Links to Sites of Interest
This link should lead to a story shown on Alabama television station
ABC33/40 about the singing school Camp Fasola held last week near
This is one indication of the south as the main area for the continuation of this traditional a capella singing. The only camp-school teaching the singing is in central Alabama. Any of you Texas or California Dunagans who had ancesters migrate west through AL & MS probably carried some of this music along with them.
In terms of the music, there are some interesting singing postings on YouTube if you search for key words such as "Sacred Harp" or "fasola." One interesting presentation features a single person singing "Ecstacy" with no accompaniment. The tradition is for group singing, but people still take the songs home with them and sing them alone, sometimes.Take a look at this site. It has LOTS of links.
This Site will take you to Northern Ireland, and it lists three different lists. One is an index to the 1858-c.1920 wills and letters of administration another is The Ulster Covenant, who on 28 September 1912, signed the Ulster Covenant, and of the women who signed the parallel Declaration. In total, the Covenant was signed by 237,368 men, and the Declaration by 234,046 women. And lastly, of Freeholders' records with lists of people entitled to vote, or of people who voted, at elections. They are all searchable.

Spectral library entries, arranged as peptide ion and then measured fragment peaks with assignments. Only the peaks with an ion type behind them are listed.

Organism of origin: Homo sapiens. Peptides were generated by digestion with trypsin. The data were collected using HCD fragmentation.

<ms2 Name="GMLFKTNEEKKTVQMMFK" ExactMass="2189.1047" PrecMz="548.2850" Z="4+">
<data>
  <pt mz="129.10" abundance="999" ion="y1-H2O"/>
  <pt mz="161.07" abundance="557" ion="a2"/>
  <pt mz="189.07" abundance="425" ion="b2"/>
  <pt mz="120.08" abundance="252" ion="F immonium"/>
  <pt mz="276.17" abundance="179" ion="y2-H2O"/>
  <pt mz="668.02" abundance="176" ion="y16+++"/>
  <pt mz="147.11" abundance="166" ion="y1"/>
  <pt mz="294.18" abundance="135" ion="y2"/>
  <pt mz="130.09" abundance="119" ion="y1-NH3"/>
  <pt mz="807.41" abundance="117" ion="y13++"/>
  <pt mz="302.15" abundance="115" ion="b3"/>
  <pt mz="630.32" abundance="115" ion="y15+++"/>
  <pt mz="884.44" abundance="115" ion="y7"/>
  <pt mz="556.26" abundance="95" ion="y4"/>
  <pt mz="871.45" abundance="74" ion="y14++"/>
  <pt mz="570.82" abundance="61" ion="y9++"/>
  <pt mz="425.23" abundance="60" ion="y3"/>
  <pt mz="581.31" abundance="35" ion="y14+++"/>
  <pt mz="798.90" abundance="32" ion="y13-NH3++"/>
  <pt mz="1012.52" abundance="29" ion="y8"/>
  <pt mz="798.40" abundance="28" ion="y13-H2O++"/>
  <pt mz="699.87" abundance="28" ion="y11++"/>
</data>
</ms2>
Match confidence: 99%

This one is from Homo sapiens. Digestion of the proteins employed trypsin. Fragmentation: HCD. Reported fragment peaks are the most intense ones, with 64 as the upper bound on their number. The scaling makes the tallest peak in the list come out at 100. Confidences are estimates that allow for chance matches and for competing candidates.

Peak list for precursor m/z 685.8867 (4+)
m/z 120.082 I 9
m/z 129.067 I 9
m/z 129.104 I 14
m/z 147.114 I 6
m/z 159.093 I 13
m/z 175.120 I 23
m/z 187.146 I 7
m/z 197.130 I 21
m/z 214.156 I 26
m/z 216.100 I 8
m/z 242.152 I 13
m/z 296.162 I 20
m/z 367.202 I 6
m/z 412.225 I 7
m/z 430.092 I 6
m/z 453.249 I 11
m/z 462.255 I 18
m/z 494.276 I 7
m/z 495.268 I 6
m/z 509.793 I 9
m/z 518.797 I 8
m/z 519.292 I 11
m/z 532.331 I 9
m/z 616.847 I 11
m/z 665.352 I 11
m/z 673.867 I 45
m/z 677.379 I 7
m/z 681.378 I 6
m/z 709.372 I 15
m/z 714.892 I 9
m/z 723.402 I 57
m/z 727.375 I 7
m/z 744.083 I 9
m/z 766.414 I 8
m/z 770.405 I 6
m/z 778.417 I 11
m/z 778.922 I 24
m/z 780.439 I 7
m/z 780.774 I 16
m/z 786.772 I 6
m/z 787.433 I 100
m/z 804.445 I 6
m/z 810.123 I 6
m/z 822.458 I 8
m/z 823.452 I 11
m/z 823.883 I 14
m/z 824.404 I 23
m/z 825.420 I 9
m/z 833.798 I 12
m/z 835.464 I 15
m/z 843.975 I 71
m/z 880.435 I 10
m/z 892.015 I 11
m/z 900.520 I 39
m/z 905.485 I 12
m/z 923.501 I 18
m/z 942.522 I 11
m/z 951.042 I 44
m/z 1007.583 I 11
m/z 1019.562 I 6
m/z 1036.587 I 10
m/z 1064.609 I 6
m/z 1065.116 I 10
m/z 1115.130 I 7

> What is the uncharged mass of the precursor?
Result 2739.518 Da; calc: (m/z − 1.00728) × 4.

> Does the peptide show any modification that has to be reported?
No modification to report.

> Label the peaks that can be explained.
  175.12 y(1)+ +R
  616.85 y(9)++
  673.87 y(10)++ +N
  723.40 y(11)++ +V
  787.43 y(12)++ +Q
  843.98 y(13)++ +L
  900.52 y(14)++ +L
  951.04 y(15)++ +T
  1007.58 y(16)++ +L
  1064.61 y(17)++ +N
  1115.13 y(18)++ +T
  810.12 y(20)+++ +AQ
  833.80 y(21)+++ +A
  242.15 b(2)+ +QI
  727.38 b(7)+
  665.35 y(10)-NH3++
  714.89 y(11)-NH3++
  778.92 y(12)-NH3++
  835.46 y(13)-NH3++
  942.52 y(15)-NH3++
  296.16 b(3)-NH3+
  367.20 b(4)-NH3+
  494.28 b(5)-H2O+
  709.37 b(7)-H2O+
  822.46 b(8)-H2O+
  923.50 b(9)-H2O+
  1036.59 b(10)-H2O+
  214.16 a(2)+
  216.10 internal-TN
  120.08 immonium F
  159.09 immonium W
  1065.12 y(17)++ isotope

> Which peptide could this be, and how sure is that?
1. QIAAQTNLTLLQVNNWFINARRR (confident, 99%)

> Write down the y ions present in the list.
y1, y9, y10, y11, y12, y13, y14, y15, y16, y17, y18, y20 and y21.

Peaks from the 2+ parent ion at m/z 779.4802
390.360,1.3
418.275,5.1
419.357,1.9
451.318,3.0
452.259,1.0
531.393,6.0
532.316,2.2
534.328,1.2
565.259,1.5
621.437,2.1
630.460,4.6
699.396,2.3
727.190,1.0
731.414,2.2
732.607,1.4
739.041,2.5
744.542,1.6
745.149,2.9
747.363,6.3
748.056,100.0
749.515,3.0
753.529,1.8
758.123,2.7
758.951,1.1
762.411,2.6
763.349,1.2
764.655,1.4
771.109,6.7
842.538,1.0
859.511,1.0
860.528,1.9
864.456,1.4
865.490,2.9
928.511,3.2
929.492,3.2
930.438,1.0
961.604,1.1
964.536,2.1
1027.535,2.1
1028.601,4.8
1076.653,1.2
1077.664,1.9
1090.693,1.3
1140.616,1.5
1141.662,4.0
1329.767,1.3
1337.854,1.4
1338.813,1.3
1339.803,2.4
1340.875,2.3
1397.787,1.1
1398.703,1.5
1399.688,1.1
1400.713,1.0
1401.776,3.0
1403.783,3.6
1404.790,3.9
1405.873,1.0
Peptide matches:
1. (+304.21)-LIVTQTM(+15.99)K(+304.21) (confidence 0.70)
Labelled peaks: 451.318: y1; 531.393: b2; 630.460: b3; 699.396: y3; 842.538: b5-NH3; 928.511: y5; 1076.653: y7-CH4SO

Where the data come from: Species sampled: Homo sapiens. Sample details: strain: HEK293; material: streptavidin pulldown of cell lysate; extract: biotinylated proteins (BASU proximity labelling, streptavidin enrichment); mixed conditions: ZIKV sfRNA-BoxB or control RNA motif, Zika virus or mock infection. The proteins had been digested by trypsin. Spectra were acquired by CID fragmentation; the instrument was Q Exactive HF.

This is just a start. I know that many of you have links that would be of interest to all of our DOAS's, so I would like you to email me with a short discription and the URL
The General Register Office (GRO) is responsible for the administration of marriage and civil partnership law and the provision of a system for the civil registration of births, deaths, marriages, civil partnerships and adoptions. The office is a branch within the Northern Ireland Statistics and Research Agency, which is part of the Department of Finance and Personnel.
This link is to a message that contains many references to DOAS's in Ireland, NY,NJ, and the midwest.
The National Archives offers insight into the lives of people, their families and our history. Because the records at the National Archives come from every branch of the Federal government, almost all Americans can find themselves, their ancestors, or their community in the archives. Knowing how a person interacted with the government is key to a successful search.
Established as Kentucky's 115th county, Lee County was either named for Lee County VA or in honor of General Robert E. Lee on March 1, 1870 from part of Breathitt, Estill, Owsley, and Wolfe Counties.
This is a site about all kinds of DOAS's
which we may find of interest
Ramelle Dunagan Wilhite